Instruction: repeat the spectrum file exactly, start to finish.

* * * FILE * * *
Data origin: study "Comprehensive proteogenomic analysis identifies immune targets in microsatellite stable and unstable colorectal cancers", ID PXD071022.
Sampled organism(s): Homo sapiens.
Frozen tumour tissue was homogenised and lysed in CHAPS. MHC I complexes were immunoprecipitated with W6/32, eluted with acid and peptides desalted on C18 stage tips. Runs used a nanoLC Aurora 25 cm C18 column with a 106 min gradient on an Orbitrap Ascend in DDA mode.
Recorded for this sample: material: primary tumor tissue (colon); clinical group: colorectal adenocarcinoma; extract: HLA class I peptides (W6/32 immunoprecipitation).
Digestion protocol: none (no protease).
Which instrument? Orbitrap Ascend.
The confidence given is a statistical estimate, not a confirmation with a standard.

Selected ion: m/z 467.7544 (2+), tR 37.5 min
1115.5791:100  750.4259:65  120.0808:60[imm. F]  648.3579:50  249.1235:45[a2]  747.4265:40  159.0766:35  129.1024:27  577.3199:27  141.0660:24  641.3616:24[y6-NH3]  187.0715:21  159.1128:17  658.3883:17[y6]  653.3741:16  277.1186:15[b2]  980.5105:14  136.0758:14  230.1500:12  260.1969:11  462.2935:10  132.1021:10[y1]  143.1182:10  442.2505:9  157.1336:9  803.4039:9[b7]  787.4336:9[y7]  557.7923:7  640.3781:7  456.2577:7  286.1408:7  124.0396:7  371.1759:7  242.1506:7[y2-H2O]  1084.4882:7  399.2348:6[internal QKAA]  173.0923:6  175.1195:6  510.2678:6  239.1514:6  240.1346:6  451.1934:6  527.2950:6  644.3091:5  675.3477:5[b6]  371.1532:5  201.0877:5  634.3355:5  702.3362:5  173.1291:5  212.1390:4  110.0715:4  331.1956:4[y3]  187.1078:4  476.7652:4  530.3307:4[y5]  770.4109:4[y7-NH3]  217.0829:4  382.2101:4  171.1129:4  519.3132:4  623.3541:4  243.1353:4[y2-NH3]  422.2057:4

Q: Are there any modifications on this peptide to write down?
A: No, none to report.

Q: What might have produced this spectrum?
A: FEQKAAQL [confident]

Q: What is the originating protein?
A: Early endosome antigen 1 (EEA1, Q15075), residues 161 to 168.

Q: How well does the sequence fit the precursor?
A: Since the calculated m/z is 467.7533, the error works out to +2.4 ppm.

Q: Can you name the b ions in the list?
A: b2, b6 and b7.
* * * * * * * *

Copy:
Data origin: study "Comprehensive proteogenomic analysis identifies immune targets in microsatellite stable and unstable colorectal cancers", ID PXD071022.
Sampled organism(s): Homo sapiens.
Frozen tumour tissue was homogenised and lysed in CHAPS. MHC I complexes were immunoprecipitated with W6/32, eluted with acid and peptides desalted on C18 stage tips. Runs used a nanoLC Aurora 25 cm C18 column with a 106 min gradient on an Orbitrap Ascend in DDA mode.
Recorded for this sample: material: primary tumor tissue (colon); clinical group: colorectal adenocarcinoma; extract: HLA class I peptides (W6/32 immunoprecipitation).
Digestion protocol: none (no protease).
Which instrument? Orbitrap Ascend.
The confidence given is a statistical estimate, not a confirmation with a standard.

Selected ion: m/z 467.7544 (2+), tR 37.5 min
1115.5791:100  750.4259:65  120.0808:60[imm. F]  648.3579:50  249.1235:45[a2]  747.4265:40  159.0766:35  129.1024:27  577.3199:27  141.0660:24  641.3616:24[y6-NH3]  187.0715:21  159.1128:17  658.3883:17[y6]  653.3741:16  277.1186:15[b2]  980.5105:14  136.0758:14  230.1500:12  260.1969:11  462.2935:10  132.1021:10[y1]  143.1182:10  442.2505:9  157.1336:9  803.4039:9[b7]  787.4336:9[y7]  557.7923:7  640.3781:7  456.2577:7  286.1408:7  124.0396:7  371.1759:7  242.1506:7[y2-H2O]  1084.4882:7  399.2348:6[internal QKAA]  173.0923:6  175.1195:6  510.2678:6  239.1514:6  240.1346:6  451.1934:6  527.2950:6  644.3091:5  675.3477:5[b6]  371.1532:5  201.0877:5  634.3355:5  702.3362:5  173.1291:5  212.1390:4  110.0715:4  331.1956:4[y3]  187.1078:4  476.7652:4  530.3307:4[y5]  770.4109:4[y7-NH3]  217.0829:4  382.2101:4  171.1129:4  519.3132:4  623.3541:4  243.1353:4[y2-NH3]  422.2057:4

Q: Are there any modifications on this peptide to write down?
A: No, none to report.

Q: What might have produced this spectrum?
A: FEQKAAQL [confident]

Q: What is the originating protein?
A: Early endosome antigen 1 (EEA1, Q15075), residues 161 to 168.

Q: How well does the sequence fit the precursor?
A: Since the calculated m/z is 467.7533, the error works out to +2.4 ppm.

Q: Can you name the b ions in the list?
A: b2, b6 and b7.